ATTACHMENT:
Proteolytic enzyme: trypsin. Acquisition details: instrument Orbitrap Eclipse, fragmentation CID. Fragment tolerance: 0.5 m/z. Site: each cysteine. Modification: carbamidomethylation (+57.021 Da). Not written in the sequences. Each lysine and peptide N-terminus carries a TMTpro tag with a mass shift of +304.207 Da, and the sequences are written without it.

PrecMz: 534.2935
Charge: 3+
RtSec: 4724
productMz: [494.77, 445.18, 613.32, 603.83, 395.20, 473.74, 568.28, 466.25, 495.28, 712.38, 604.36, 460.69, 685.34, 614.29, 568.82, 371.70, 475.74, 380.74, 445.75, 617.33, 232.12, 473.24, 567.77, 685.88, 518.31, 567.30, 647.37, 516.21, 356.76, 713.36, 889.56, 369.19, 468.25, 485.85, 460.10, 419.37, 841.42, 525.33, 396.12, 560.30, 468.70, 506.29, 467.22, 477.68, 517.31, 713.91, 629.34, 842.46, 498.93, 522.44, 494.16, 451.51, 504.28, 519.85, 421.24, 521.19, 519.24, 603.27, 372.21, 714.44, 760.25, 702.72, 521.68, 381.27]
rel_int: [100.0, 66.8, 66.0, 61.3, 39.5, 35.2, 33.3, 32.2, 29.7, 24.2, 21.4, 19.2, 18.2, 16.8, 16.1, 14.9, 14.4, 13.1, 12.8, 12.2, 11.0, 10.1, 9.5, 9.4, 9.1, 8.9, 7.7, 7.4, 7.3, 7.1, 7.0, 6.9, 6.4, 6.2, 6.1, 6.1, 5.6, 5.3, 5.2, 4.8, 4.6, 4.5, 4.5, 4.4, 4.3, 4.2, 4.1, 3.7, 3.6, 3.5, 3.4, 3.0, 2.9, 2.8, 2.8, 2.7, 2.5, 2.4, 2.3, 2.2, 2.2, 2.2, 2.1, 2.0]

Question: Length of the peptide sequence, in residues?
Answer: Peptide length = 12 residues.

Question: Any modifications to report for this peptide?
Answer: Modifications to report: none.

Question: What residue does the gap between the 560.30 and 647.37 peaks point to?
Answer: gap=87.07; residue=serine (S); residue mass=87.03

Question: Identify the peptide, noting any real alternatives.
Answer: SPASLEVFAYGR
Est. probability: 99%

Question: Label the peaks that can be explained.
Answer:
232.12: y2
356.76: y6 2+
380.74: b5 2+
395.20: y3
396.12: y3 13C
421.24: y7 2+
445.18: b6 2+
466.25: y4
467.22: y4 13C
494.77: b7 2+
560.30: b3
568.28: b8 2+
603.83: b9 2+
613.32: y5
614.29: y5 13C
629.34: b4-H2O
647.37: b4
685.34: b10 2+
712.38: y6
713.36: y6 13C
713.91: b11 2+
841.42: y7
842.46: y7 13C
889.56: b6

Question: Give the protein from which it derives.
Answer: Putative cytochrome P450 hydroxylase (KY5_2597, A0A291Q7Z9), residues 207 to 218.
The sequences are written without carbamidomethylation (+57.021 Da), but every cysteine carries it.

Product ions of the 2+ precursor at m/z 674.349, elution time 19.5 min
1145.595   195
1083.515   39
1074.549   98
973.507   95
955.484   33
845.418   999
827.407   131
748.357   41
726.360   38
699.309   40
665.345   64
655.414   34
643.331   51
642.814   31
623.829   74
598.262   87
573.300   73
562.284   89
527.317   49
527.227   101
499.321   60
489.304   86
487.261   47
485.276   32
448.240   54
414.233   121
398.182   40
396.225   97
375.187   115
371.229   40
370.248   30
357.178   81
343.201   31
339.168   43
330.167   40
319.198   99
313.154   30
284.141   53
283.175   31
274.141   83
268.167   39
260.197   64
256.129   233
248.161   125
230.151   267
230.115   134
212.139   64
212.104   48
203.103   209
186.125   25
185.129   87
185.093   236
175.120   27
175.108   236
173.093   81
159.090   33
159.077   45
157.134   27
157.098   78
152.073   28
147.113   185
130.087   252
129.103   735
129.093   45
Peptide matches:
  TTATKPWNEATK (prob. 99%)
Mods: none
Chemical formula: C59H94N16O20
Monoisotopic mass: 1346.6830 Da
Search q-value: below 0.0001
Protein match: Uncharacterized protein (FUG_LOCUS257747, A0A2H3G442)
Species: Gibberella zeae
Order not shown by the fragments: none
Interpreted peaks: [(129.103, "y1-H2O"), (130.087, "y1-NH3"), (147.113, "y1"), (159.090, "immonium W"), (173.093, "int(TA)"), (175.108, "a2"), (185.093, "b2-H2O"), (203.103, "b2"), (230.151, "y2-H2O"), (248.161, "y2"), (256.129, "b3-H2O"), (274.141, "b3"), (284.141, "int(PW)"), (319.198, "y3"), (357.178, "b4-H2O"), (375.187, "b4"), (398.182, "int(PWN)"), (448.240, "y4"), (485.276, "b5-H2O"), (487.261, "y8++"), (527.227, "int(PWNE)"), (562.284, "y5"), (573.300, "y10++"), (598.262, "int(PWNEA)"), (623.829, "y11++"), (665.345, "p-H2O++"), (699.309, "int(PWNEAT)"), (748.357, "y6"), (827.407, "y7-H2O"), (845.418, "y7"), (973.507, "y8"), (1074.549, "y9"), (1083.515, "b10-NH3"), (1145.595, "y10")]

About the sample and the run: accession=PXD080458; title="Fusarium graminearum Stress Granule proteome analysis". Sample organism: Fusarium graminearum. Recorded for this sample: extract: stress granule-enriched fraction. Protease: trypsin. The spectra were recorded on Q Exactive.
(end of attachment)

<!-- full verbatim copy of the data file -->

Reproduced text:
Proteolytic enzyme: trypsin. Acquisition details: instrument Orbitrap Eclipse, fragmentation CID. Fragment tolerance: 0.5 m/z. Site: each cysteine. Modification: carbamidomethylation (+57.021 Da). Not written in the sequences. Each lysine and peptide N-terminus carries a TMTpro tag with a mass shift of +304.207 Da, and the sequences are written without it.

PrecMz: 534.2935
Charge: 3+
RtSec: 4724
productMz: [494.77, 445.18, 613.32, 603.83, 395.20, 473.74, 568.28, 466.25, 495.28, 712.38, 604.36, 460.69, 685.34, 614.29, 568.82, 371.70, 475.74, 380.74, 445.75, 617.33, 232.12, 473.24, 567.77, 685.88, 518.31, 567.30, 647.37, 516.21, 356.76, 713.36, 889.56, 369.19, 468.25, 485.85, 460.10, 419.37, 841.42, 525.33, 396.12, 560.30, 468.70, 506.29, 467.22, 477.68, 517.31, 713.91, 629.34, 842.46, 498.93, 522.44, 494.16, 451.51, 504.28, 519.85, 421.24, 521.19, 519.24, 603.27, 372.21, 714.44, 760.25, 702.72, 521.68, 381.27]
rel_int: [100.0, 66.8, 66.0, 61.3, 39.5, 35.2, 33.3, 32.2, 29.7, 24.2, 21.4, 19.2, 18.2, 16.8, 16.1, 14.9, 14.4, 13.1, 12.8, 12.2, 11.0, 10.1, 9.5, 9.4, 9.1, 8.9, 7.7, 7.4, 7.3, 7.1, 7.0, 6.9, 6.4, 6.2, 6.1, 6.1, 5.6, 5.3, 5.2, 4.8, 4.6, 4.5, 4.5, 4.4, 4.3, 4.2, 4.1, 3.7, 3.6, 3.5, 3.4, 3.0, 2.9, 2.8, 2.8, 2.7, 2.5, 2.4, 2.3, 2.2, 2.2, 2.2, 2.1, 2.0]

Question: Length of the peptide sequence, in residues?
Answer: Peptide length = 12 residues.

Question: Any modifications to report for this peptide?
Answer: Modifications to report: none.

Question: What residue does the gap between the 560.30 and 647.37 peaks point to?
Answer: gap=87.07; residue=serine (S); residue mass=87.03

Question: Identify the peptide, noting any real alternatives.
Answer: SPASLEVFAYGR
Est. probability: 99%

Question: Label the peaks that can be explained.
Answer:
232.12: y2
356.76: y6 2+
380.74: b5 2+
395.20: y3
396.12: y3 13C
421.24: y7 2+
445.18: b6 2+
466.25: y4
467.22: y4 13C
494.77: b7 2+
560.30: b3
568.28: b8 2+
603.83: b9 2+
613.32: y5
614.29: y5 13C
629.34: b4-H2O
647.37: b4
685.34: b10 2+
712.38: y6
713.36: y6 13C
713.91: b11 2+
841.42: y7
842.46: y7 13C
889.56: b6

Question: Give the protein from which it derives.
Answer: Putative cytochrome P450 hydroxylase (KY5_2597, A0A291Q7Z9), residues 207 to 218.
The sequences are written without carbamidomethylation (+57.021 Da), but every cysteine carries it.

Product ions of the 2+ precursor at m/z 674.349, elution time 19.5 min
1145.595   195
1083.515   39
1074.549   98
973.507   95
955.484   33
845.418   999
827.407   131
748.357   41
726.360   38
699.309   40
665.345   64
655.414   34
643.331   51
642.814   31
623.829   74
598.262   87
573.300   73
562.284   89
527.317   49
527.227   101
499.321   60
489.304   86
487.261   47
485.276   32
448.240   54
414.233   121
398.182   40
396.225   97
375.187   115
371.229   40
370.248   30
357.178   81
343.201   31
339.168   43
330.167   40
319.198   99
313.154   30
284.141   53
283.175   31
274.141   83
268.167   39
260.197   64
256.129   233
248.161   125
230.151   267
230.115   134
212.139   64
212.104   48
203.103   209
186.125   25
185.129   87
185.093   236
175.120   27
175.108   236
173.093   81
159.090   33
159.077   45
157.134   27
157.098   78
152.073   28
147.113   185
130.087   252
129.103   735
129.093   45
Peptide matches:
  TTATKPWNEATK (prob. 99%)
Mods: none
Chemical formula: C59H94N16O20
Monoisotopic mass: 1346.6830 Da
Search q-value: below 0.0001
Protein match: Uncharacterized protein (FUG_LOCUS257747, A0A2H3G442)
Species: Gibberella zeae
Order not shown by the fragments: none
Interpreted peaks: [(129.103, "y1-H2O"), (130.087, "y1-NH3"), (147.113, "y1"), (159.090, "immonium W"), (173.093, "int(TA)"), (175.108, "a2"), (185.093, "b2-H2O"), (203.103, "b2"), (230.151, "y2-H2O"), (248.161, "y2"), (256.129, "b3-H2O"), (274.141, "b3"), (284.141, "int(PW)"), (319.198, "y3"), (357.178, "b4-H2O"), (375.187, "b4"), (398.182, "int(PWN)"), (448.240, "y4"), (485.276, "b5-H2O"), (487.261, "y8++"), (527.227, "int(PWNE)"), (562.284, "y5"), (573.300, "y10++"), (598.262, "int(PWNEA)"), (623.829, "y11++"), (665.345, "p-H2O++"), (699.309, "int(PWNEAT)"), (748.357, "y6"), (827.407, "y7-H2O"), (845.418, "y7"), (973.507, "y8"), (1074.549, "y9"), (1083.515, "b10-NH3"), (1145.595, "y10")]

About the sample and the run: accession=PXD080458; title="Fusarium graminearum Stress Granule proteome analysis". Sample organism: Fusarium graminearum. Recorded for this sample: extract: stress granule-enriched fraction. Protease: trypsin. The spectra were recorded on Q Exactive.